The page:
On the Road to Lyon
Meryle Evans - May 2014
Milan, Ohio—What better place to root for the USA Team than the Culinary Vegetable Institute, where the indefatigable farmer Lee Jones and his family hosted a sumptuous fund-raising dinner in March for the foundation that supports the American team at the rigorous biennial Bocuse d’Or International Culinary Competition in Lyon, France.
The French Laundry’s executive sous chef, Philip Tessier, who will represent the United States at the competition next January, and head coach Gavin Kaysen, former executive chef at Café Boulud in New York City, were joined by a half dozen of the nation’s top toques, who came from around the country to prepare an eight course meal at the institute, an R&D hospitality center for visiting chefs. Former competitors for the Bocuse d’Or USA team, Jennifer Petrusky (Quince) and Michael Rotondo (Parallel 37) flew in from San Francisco; Curtis Duffy (Grace) and Thomas Raquel, pastry chef at Acadia, trekked from Chicago; Eli Kaimeh represented New York City’s Per Se. Master sommelier Joseph Spellman coordinated wine pairings for the 80 guests, many of them from companies that provide support for the team.
Taking advantage of the array of artisanal vegetables, micro greens, and edible flowers available in the huge greenhouses at the Jones family’s 300 acre farm, Chef’s Garden, the chefs showcased the encyclopedic yield from borage blooms to watermelon radishes as garnishes for their dishes.
Local luminaries Jonathon Sawyer, who owns four restaurants in nearby Cleveland, and CVI resident chef Jamie Simpson offered hors d’oeuvres that included spring vegetables with aged beef suet, five year anchovy sauce, and home-fermented Côte Rôtie vinegar, along with yuzu curd with cucumber blooms.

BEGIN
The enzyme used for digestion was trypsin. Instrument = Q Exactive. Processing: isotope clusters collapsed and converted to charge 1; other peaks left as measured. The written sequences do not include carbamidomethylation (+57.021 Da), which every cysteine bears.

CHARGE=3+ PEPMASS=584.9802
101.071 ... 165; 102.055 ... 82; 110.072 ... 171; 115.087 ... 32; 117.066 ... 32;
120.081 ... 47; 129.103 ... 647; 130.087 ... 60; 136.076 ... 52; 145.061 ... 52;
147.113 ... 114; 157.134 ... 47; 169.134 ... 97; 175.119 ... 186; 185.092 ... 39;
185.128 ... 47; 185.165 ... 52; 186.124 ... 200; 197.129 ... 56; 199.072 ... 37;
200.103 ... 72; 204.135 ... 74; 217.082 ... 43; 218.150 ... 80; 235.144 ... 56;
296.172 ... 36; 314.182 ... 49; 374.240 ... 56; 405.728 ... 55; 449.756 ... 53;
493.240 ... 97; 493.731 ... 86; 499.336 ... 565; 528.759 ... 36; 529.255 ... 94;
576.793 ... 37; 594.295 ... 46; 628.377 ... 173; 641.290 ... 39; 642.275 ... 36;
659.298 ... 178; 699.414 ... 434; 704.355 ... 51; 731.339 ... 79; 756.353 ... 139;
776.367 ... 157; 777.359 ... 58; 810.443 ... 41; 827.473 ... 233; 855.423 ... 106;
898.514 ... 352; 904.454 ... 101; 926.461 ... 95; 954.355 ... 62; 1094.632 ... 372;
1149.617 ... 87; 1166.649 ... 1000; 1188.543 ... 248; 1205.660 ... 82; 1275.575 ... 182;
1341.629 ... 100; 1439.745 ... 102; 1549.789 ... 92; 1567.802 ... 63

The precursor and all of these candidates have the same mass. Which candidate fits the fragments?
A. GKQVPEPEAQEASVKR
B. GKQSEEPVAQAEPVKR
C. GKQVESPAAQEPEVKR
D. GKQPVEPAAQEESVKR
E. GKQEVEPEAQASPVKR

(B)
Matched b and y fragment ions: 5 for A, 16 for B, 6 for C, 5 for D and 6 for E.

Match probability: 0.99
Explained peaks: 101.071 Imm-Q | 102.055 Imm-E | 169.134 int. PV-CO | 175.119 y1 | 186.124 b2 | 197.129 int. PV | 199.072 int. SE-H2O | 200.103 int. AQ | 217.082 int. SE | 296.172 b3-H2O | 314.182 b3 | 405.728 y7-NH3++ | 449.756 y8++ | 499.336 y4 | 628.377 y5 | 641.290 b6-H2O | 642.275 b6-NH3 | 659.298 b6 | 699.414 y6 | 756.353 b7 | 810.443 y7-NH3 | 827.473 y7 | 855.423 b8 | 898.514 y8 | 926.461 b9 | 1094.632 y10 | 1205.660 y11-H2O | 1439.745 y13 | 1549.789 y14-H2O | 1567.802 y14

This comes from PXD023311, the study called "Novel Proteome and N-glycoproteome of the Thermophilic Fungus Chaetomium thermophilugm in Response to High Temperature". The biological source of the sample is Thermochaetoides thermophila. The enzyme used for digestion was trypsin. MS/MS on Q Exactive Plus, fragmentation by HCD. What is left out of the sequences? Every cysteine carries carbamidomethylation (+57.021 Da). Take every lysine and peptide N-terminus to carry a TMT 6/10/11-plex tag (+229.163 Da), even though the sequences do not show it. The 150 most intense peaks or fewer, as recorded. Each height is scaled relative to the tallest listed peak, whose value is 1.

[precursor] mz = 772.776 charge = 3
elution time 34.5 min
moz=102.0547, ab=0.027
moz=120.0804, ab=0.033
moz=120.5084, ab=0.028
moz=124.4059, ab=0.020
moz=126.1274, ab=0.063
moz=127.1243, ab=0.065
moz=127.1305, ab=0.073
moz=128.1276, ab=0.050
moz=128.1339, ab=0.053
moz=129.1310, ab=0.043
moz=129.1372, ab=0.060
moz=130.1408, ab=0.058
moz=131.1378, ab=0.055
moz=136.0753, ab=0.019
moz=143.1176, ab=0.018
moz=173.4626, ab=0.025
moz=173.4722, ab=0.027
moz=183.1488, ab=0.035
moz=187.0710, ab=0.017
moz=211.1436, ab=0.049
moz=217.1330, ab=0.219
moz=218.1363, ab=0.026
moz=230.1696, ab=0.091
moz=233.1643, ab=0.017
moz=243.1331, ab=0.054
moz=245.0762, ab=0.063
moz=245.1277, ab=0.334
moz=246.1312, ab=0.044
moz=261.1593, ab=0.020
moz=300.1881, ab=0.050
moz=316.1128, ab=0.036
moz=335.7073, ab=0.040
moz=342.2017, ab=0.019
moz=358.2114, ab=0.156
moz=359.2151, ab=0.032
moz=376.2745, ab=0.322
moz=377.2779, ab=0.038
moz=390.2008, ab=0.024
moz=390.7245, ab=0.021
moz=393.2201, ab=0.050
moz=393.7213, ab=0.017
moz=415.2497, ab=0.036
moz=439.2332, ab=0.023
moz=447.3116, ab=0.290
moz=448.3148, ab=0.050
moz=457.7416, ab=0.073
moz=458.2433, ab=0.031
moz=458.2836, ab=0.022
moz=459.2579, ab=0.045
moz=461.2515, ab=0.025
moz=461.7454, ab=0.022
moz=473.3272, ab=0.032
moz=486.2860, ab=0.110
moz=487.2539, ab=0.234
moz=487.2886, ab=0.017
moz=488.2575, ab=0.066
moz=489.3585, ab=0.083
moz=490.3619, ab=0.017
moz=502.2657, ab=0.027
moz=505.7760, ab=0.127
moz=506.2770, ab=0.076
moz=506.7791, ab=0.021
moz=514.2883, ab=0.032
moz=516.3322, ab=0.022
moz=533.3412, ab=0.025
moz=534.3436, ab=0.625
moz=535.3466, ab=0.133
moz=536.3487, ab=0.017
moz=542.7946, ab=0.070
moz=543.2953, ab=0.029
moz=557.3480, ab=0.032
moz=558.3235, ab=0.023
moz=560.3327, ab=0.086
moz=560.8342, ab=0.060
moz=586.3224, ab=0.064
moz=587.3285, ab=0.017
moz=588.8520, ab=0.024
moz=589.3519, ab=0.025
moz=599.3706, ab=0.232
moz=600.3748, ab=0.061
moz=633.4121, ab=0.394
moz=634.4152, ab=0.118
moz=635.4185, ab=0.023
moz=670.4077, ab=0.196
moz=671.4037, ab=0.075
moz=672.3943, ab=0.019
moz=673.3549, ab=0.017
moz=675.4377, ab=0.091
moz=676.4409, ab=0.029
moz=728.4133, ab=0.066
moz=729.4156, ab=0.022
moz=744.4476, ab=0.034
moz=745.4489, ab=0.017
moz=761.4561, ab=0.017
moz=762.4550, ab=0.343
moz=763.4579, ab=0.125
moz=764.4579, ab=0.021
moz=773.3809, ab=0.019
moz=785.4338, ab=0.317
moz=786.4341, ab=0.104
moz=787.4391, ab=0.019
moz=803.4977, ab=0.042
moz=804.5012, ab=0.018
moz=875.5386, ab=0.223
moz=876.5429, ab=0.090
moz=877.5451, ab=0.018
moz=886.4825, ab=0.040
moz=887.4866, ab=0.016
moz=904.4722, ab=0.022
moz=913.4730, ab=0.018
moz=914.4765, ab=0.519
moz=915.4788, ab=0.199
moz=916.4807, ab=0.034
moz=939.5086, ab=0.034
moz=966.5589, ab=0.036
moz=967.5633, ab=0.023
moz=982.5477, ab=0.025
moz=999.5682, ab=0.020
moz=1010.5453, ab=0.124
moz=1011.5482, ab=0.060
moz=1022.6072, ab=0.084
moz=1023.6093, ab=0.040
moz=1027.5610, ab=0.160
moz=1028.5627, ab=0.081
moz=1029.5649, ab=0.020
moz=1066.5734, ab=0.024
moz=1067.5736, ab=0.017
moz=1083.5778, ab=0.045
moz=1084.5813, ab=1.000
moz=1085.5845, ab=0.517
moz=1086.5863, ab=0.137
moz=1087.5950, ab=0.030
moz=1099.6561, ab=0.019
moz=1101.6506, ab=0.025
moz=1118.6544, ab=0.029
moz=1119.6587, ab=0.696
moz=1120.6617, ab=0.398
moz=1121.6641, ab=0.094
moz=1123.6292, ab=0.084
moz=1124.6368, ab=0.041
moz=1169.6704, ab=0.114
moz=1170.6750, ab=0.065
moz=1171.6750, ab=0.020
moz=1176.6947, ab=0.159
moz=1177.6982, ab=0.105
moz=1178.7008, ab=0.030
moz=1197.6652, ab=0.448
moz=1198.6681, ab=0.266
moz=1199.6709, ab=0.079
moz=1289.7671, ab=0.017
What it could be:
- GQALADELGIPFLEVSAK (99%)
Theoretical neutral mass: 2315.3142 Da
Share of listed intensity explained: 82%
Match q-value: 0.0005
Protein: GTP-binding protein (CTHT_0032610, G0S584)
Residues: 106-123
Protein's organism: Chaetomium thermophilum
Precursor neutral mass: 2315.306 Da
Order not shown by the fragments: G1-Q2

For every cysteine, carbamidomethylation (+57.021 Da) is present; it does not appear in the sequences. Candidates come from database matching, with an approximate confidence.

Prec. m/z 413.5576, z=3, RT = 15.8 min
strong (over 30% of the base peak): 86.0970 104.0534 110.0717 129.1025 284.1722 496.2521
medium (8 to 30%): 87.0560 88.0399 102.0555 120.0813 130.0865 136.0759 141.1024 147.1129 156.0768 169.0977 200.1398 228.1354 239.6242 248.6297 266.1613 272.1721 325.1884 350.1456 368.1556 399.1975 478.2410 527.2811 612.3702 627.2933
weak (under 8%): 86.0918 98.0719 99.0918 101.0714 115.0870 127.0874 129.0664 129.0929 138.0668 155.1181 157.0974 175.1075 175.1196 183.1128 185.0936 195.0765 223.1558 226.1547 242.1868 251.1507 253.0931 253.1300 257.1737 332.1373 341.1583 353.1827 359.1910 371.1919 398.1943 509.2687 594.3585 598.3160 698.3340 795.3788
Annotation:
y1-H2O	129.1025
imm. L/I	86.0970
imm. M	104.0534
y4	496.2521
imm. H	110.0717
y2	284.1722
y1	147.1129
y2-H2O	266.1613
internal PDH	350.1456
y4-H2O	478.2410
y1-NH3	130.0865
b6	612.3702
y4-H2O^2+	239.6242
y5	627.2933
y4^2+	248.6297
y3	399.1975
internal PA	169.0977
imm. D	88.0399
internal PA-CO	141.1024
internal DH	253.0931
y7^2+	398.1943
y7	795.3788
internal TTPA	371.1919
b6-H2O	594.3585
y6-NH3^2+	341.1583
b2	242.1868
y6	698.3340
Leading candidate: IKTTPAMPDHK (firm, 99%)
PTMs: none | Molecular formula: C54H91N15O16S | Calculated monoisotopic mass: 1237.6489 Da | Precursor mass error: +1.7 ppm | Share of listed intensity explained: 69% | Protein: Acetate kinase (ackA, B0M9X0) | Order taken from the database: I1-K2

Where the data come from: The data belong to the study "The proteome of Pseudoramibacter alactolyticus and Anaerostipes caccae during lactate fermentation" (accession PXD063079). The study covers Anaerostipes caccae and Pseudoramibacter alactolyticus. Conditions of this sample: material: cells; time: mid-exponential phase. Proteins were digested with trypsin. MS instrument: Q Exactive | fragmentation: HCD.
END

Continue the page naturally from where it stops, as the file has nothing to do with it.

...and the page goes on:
Tessier’s course featured bacon-wrapped monkfish, and, with a Gallic nod, pommes maxim, petits pois à la francaise, and red wine braised escargots. Kaysen’s lamb mosaic was accompanied by fines herbes pesto, niçoise olives, red pearl onions, and confit pepper.
Kaysen, who represented the United States in Lyon in 2007 and has coached the team since then, notes the difficulties of preparing for the competition without government support. He and Tessier, for example, are going to Sweden this month to observe the finals for the European countries who are vying to participate. Thanks to the Bocuse d’Or USA Foundation, established by chefs Daniel Boulud, Thomas Keller, and Jerome Bocuse in 2008, “we’re not going over like a Jamaican bobsled team,” Kaysen jokes, praising the nonprofit organization, which is dedicated to helping inspire, build, and promote culinary careers as well as raise money for the team.
Tessier, a graduate of The Culinary Institute of America who began his career at the Williamsburg Inn and has worked in France, at Manhattan’s Le Bernardin, and Keller’s New York City and California restaurants, believes that “people don’t realize how much thought goes into it; we have all these TV shows here, but for me this is the quintessential culinary competition, and I hope the industry will embrace it.”
Until Tessier, his commis, Skylar Stover, chef de partie at The French Laundry, and the coaches head to Lyon next January, he’s on leave from The French Laundry kitchen, training for the five-and-a-half-hour cooking marathon when he and the other 23 contestants will prepare a meat platter and a fish plate, each with three elaborate garnishes. The proteins won’t be revealed until next fall to encourage spontaneity. “We need to develop the techniques we want to use,” Tessier explained, “decide what direction to go in, figure out what vegetables to use in the middle of winter.” Fortunately, the team will have the support of Jones, who will be able to overnight produce to Lyon.
The candidates face myriad hurdles, ranging from adapting to the different flavors of European butter and cream, to deciding what dishes will remain at their peak during an agonizing 10 to 15 minutes while the plates are assembled, presented to, and tasted by the judges before a cheering crowd of 2,000 spectators. “The biggest challenge,” Tessier observes, “is to present ourselves in a clear, concise way; we have to find the right marriage of tradition and originality to please 24 judges from different regions of the world.”
“There’s lots of anticipation,” Tessier points out, “but we’re focusing on the excitement, not the pressure.”